Food & Beverage Safety
Food and beverage manufacturers regularly test for process and quality control, screening of adulteration, identification of origin, quantification of additives, as well as general flavor and palatability using gas chromatography. Driven by the need for health and nutritional safety, national and international regulations also require that food and beverage manufacturers screen their products for contaminates such as pesticides, environmental pollutants, toxins (either from spoilage or micro-organisms), veterinary drugs, and possible packaging material leaching.
Known advantages of VUV Spectroscopy
- Class identification for simplified and more accurate analysis of MOSH / MOAH fractions
- Isomeric analysis ranging from cis- and trans-fatty acid analysis to complete lipid profiling
- Faster and more automated vegetable and seed oil screening
- Broad component screening of tobacco deeming analytes in e-cigarettes
- Reduces test methods needed for characterization and allows for chromatographic compression
Solving Analytical Challenges in Food & Beverage Safety
Key Features of VUV Spectroscopy
- High degree of data analysis automation reduces human error
- Intuitive spectral fingerprint compound identification and Beer’s Law quantitation eliminates guesswork
- Software deconvolution of co-eluting analytes allows chromatography runtimes to be deliberately compressed
- Proprietary algorithms automate compound class characterization
Shining a new light in gas chromatography and streaming gas applications.
Everything absorbs strongly in the VUV spectrum. Compounds can be unambiguously identified and quantitated in a variety of applications including oil & gas, forensics, fragrances & flavors, petrochemical, environmental, and life science. VUV detectors provide unmatched selectivity of isomers and co-eluting analytes without the need for chromatographic baseline resolution. Unlike legacy detection methods, VUV spectroscopy allows for more automated analysis with lower risk of errors, shorter chromatography run times, and higher analytical throughput.
- Universal, yet selective detector with very sensitive spectral response
- Easy deconvolution and quantitation of co‑eluting analytes
- Robust technology with no reliance on vacuum pumps
- No calibration required – 1st principle detection technique provides a predictable linear response
- A non-destructive technique that compliments mass spectrometry
The vacuum ultraviolet (VUV) spectrophotometer was developed recently as an alternative to existing gas chromatography detectors. This detector measures the absorption of gas-phase chemical species in the range of 120–240 nm, where all chemical compounds present unique absorption spectra.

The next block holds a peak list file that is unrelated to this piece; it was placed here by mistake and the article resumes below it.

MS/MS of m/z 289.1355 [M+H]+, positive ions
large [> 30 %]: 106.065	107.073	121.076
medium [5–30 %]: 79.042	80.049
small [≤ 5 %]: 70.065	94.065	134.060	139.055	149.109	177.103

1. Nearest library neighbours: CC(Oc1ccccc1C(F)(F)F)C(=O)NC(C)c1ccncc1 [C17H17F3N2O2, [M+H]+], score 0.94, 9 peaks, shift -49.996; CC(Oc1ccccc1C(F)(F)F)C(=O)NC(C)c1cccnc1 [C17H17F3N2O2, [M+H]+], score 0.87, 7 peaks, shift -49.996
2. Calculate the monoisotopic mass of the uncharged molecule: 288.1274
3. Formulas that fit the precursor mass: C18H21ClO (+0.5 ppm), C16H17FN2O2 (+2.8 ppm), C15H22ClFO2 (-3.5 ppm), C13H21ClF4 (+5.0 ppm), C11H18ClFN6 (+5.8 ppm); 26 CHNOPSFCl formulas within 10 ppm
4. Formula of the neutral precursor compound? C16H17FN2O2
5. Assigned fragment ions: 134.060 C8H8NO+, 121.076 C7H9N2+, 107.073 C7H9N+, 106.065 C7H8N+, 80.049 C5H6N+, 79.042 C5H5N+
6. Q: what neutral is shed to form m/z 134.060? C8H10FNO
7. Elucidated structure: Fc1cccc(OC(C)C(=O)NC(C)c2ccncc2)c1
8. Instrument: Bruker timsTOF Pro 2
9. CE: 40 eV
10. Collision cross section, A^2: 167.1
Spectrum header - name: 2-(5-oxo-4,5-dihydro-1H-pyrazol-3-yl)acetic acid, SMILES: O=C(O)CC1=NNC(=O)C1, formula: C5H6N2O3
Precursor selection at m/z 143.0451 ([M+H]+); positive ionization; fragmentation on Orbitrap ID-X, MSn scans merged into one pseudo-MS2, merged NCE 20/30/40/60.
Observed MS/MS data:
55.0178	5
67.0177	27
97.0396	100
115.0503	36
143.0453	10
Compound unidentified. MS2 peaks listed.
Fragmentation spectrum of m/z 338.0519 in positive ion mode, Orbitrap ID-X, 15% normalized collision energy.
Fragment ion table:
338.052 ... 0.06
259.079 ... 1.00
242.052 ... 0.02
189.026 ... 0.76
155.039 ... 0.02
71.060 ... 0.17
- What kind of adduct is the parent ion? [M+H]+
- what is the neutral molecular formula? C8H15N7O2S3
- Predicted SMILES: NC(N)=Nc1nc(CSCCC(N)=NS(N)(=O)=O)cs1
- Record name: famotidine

Rapid Profiling and Authentication of Vanilla Extracts Using Gas Chromatography-Vacuum Ultraviolet Spectroscopy
In this work, gas chromatography-vacuum ultraviolet spectroscopy (GC-VUV) was used for the determination of natural and artificial flavoring compounds in vanilla extract samples.
Finding VUV’s “Killer Application”Cary Anne Simpson
Cary Anne Simpson
Earlier this year my general practitioner measured my height at my regular check-up. What-the-heck? I’m used to my kids standing under the ruler annually, but I haven’t done that in…well, never mind. It doesn’t matter how long it has been since I stopped growing. I, of course, asked why I was being measured and was...
“The VUV detector has proven itself with the ability to distinguish olefins and aromatics from aliphatics – that’s a killer application given the complexity and time involved using any other technique. The VUV detector’s ability to perform a more accurate and much more robust PIONA analysis is an important milestone in its ongoing success.”
Bill Winniford, Fellow
Bill Winniford, Fellow, The Dow Chemical Company, Houston, Texas, USA
“VUV spectroscopy adds a dimension that is complementary to mass spectrometry, offering selectivity that is difficult to otherwise obtain.”
Hans-Gerd Janssen, Professor and Science Leader
Hans-Gerd Janssen, Professor, University of Amsterdam, and Science leader, Unilever Research Vlaardingen, the Netherlands
“One of the main advantages of VUV detection for us appeared to be the ability to gain more specific molecular information…co-elutions that we know exist but cannot be identified with FID can be unraveled.”
Pierre Giusti, Molecular Separation & Identification Service Manager, and Gaelle Jousset, Gas Chromatography Laboratory Manager
Pierre Giusti, Molecular Separation & Identification Service Manager, and Gaelle Jousset, Gas Chromatography Laboratory Manager, Research & Development, TOTAL Refining & Chemicals, Normandy, France
“The VUV detector will be used as a universal, calibration-free tool that provides the relative quantitative values of distinct molecules in mixtures in a rapid manner.”
Luigi Mondello, Chair of ISCC and GCxGC Conference in Riva del Garda, and Professor
Luigi Mondello, Chair of ISCC and GCxGC Conference in Riva del Garda, and Professor, University of Messina, Italy
“One thing that I really like about VUV is that it can be considered a universal detector but with the advantage of being familiar to us. We all used UV spectrometers in school.”
Nicholas Snow, Professor
Nicholas Snow, Professor, Seton Hall University, New Jersey, USA
“Eliminates ionization inefficiencies that are encountered in mass spectrometry analysis."
Mark R. Emmett, Ph.D.
Mark R. Emmett, Ph.D. Professor, The University of Texas Medical Branch Galveston, UTMB Cancer Research Center
“An amazingly simple concept extended into a powerful spectral region."
Tim Hossain, Ph.D.
Tim Hossain, Ph.D. Chief Scientist, Cerium Laboratories
“The VUV detector is a powerful new tool in the GC toolbox."
Kevin A. Schug, Ph.D.
Kevin A. Schug, Ph.D. Professor & Shimadzu Distinguished Professor of Analytical Chemistry, The University of Texas at Arlington